While the foundation of “a game about bouncing” was ready Saturday morning, the man worked like an animal the ENTIRE event refining that foundation. In his own words, he thought it “sucked” until Sunday afternoon. He even polished the game after the event (which is something I wish more game makers would do). His success has nothing to do with our lax rules or theme, and everything to do with his ability and determination.

    “Seeing as participants didn’t have to respect the theme, he would’ve won TOJam in any form or shape, so why bother with a theme to start with? How could his entry lose with such lax rules?”
    You’re saying we should enforce a theme to ensure games suck (kidding :). For the record, Shawn’s entry was nearly beaten by Debugger, Seas of Cheese, The Scourge, and Cheese is War (great games all). Not everybody likes abstract shooters :)

    Note: It wasn’t technical reasons that prevented Shawn from adding goats & cheese, it was purely design. He simply felt they would detract from his abstract shooter idea. I’m unsure what benefit could be derived in forcing Shawn (and other developers) to compromise their vision.

  • sinoth

    I’m almost scared to respond, for fear of a Novel Attack, but I’m gonna have to “me too” about the enforcement of the theme. Either enforce it, or don’t have one. This “well, we like to provide motivation but don’t want to make games suck” mentality is weak as hell. The whole point of a theme is to unify the entries. Not to hate on Shawn, but it seems like poor sportsmanship to even enter a contest with no intention of following the rules, even if they are only loose guidelines.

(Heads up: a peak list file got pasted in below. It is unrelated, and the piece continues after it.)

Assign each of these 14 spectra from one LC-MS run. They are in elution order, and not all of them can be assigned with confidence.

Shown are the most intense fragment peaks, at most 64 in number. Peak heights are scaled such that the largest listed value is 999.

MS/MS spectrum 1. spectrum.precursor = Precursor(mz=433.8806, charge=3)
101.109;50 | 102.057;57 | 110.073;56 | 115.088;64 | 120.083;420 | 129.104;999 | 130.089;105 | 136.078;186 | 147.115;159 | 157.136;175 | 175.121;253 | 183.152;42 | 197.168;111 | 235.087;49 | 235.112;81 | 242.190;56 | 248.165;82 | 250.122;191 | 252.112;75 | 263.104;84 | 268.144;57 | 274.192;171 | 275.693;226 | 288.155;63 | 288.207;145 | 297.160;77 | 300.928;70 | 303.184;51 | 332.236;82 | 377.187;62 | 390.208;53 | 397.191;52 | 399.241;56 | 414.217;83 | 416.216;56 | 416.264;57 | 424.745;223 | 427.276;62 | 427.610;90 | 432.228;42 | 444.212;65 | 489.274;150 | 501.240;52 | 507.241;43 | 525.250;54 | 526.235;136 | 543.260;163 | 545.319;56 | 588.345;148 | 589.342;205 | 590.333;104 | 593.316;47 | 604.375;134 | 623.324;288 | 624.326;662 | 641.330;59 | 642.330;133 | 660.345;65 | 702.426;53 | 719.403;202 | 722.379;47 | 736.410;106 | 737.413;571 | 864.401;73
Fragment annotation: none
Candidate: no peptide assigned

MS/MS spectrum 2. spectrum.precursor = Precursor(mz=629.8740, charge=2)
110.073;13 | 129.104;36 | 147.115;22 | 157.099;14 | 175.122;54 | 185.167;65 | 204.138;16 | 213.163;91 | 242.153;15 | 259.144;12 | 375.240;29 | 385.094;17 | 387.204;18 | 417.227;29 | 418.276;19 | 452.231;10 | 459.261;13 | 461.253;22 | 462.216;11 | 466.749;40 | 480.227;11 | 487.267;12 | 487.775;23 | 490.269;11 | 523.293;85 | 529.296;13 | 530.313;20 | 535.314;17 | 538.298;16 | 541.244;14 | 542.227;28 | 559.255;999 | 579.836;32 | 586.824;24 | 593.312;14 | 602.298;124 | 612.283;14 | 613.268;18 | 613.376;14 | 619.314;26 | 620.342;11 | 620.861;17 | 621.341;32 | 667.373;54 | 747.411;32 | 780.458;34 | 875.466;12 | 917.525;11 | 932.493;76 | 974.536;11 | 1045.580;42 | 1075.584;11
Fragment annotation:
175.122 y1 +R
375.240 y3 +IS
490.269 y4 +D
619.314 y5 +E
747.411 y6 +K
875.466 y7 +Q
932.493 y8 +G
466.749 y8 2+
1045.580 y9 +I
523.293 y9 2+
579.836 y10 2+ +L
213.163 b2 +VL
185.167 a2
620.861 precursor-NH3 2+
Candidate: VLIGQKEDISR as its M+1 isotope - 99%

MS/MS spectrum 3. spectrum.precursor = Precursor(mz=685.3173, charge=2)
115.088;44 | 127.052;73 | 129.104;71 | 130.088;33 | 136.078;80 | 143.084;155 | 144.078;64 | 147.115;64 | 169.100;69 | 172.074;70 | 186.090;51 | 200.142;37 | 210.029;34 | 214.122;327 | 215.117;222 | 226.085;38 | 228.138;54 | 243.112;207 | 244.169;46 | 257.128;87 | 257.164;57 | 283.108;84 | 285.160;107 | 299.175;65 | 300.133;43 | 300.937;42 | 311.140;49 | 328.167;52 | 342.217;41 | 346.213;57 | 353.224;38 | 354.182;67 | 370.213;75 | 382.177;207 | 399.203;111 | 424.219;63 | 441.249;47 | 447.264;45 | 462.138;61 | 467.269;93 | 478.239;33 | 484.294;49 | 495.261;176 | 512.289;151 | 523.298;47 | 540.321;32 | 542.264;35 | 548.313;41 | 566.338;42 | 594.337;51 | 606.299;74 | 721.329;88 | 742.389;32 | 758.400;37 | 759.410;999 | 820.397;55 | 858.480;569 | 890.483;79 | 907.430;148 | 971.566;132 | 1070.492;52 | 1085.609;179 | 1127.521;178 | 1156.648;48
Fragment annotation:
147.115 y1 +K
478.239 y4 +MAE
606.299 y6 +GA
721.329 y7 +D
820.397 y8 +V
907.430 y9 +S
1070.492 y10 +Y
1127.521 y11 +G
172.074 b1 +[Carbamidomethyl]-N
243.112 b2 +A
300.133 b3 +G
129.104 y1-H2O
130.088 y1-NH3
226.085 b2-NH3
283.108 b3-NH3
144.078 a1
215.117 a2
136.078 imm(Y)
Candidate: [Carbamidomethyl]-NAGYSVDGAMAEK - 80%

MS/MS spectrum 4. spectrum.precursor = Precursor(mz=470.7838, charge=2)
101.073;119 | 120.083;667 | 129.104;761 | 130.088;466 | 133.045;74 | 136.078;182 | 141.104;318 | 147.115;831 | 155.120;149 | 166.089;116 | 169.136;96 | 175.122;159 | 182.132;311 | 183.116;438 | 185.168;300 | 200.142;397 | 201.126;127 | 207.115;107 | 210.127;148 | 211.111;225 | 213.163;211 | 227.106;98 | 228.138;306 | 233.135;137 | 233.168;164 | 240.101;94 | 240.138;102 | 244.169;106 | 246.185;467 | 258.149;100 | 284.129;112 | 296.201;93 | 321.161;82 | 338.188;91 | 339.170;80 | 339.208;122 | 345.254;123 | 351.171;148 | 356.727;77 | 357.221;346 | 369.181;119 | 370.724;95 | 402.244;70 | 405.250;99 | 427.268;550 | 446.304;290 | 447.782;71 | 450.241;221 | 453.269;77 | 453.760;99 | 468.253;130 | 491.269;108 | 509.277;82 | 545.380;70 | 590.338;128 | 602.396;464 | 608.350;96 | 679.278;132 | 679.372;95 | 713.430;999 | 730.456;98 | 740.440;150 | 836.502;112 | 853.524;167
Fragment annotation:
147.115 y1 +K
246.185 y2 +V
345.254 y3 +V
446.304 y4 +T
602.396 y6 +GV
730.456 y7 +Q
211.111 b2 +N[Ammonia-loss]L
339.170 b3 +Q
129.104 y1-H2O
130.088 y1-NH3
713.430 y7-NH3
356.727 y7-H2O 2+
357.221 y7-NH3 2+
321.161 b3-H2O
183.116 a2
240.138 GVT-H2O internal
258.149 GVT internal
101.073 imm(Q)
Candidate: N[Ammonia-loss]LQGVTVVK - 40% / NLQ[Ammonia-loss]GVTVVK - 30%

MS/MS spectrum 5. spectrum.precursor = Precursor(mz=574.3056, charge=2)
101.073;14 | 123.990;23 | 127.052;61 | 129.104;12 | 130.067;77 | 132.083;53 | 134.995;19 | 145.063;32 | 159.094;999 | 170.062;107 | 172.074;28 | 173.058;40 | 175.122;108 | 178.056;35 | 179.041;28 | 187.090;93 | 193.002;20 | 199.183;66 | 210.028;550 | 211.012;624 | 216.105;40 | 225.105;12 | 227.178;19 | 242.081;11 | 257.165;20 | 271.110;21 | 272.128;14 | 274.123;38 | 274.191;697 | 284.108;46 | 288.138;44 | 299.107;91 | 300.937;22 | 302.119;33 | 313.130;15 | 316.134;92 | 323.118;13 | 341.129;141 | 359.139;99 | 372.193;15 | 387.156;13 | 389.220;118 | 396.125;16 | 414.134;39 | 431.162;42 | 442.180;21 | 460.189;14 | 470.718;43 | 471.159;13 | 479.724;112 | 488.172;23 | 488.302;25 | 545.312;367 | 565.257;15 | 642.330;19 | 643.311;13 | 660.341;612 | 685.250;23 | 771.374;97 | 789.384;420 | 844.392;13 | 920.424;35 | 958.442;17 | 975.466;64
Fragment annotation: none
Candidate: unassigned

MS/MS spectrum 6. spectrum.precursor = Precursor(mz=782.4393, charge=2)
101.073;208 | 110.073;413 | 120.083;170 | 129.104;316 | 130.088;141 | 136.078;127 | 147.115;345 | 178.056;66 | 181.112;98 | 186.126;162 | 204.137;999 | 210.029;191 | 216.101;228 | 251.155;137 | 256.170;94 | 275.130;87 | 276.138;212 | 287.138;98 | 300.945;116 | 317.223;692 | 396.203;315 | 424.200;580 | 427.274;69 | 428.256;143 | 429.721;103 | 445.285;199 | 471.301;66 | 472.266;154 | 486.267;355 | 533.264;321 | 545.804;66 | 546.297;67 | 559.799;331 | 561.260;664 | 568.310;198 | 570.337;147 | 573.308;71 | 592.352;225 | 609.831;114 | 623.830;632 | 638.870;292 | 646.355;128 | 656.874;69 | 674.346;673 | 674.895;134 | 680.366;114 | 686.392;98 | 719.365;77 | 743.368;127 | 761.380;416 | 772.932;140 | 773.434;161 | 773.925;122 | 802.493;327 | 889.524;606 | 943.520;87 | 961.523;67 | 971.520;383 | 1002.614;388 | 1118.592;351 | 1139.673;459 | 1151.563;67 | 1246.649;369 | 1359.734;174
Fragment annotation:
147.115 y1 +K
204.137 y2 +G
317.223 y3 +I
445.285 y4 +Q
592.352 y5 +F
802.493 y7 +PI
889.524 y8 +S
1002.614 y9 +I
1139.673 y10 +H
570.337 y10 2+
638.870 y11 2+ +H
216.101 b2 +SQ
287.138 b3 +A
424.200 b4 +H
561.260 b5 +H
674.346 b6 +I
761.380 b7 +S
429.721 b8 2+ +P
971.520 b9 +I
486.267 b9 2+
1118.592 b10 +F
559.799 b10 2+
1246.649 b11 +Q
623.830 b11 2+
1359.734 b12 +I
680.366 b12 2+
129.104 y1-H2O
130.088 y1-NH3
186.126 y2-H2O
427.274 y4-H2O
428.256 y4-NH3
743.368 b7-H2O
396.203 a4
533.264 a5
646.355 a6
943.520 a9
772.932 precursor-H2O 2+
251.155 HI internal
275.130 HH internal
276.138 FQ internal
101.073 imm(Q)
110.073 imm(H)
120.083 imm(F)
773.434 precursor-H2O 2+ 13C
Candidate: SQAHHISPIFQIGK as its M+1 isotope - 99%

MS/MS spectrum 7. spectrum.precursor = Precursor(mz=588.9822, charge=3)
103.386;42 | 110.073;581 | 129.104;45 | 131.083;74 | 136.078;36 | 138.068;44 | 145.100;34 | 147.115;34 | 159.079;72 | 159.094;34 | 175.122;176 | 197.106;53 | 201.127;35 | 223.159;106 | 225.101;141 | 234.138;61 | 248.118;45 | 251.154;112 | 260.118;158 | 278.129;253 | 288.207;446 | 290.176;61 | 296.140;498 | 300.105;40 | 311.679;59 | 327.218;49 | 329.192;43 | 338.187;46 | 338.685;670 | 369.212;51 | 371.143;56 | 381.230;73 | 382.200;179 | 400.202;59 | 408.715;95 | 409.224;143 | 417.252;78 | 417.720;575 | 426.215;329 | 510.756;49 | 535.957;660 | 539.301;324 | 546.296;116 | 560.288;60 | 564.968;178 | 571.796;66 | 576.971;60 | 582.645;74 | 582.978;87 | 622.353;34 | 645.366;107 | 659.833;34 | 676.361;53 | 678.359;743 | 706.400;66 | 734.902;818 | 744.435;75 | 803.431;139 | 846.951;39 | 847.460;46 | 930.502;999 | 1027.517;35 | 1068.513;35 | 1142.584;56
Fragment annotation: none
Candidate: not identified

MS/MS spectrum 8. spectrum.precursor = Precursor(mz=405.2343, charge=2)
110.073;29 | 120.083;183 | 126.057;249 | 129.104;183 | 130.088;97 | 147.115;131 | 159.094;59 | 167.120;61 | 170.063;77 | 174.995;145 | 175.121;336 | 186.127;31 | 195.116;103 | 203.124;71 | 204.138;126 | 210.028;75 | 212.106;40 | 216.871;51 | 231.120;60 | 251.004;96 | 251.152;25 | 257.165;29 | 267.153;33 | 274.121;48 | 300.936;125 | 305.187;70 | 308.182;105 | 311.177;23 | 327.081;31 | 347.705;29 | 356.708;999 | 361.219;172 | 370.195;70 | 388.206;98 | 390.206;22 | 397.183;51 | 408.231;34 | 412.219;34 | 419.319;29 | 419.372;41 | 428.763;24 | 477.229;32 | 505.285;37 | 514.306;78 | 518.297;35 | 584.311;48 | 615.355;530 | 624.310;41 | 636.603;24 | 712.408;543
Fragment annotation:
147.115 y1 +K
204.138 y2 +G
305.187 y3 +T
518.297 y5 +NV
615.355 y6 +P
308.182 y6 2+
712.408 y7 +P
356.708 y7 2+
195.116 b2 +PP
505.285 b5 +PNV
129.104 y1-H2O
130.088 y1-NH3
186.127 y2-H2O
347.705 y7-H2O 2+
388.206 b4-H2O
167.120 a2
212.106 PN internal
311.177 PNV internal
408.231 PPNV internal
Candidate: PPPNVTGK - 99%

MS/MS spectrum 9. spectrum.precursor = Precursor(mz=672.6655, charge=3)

• Shawn

    “Not to hate on Shawn, but it seems like poor sportsmanship to even enter a contest with no intention of following the rules, even if they are only loose guidelines.”

    What are you talking about? It’s not a competition. I just wanted to take a break from my job… of making games, to make something in a short amount of time. TOJam was just motivation. Sorry that people voted my blasphemous game as their favourite.

  • splotki

    i think the themes in tojam are more like “har har har” themes. Like “Include the sound of a fart in your game, yay!” type stuff. They’re not really “Explore human mortality” or “make this game fit in under 12k”-type themes.

    That being said, I agree with Fish. Either straight up make the themes a joke which nobody needs to follow,but can choose to follow for the in-jokeness of it all, or give the event some proper themes that lead folks to do some genuine artistic, technical or intellectual exploration… or just drop ’em!

    PS: Tojam is a great event no matter what.
    PSS: Shawn SUCKSSS!!! I HATE HIM!!!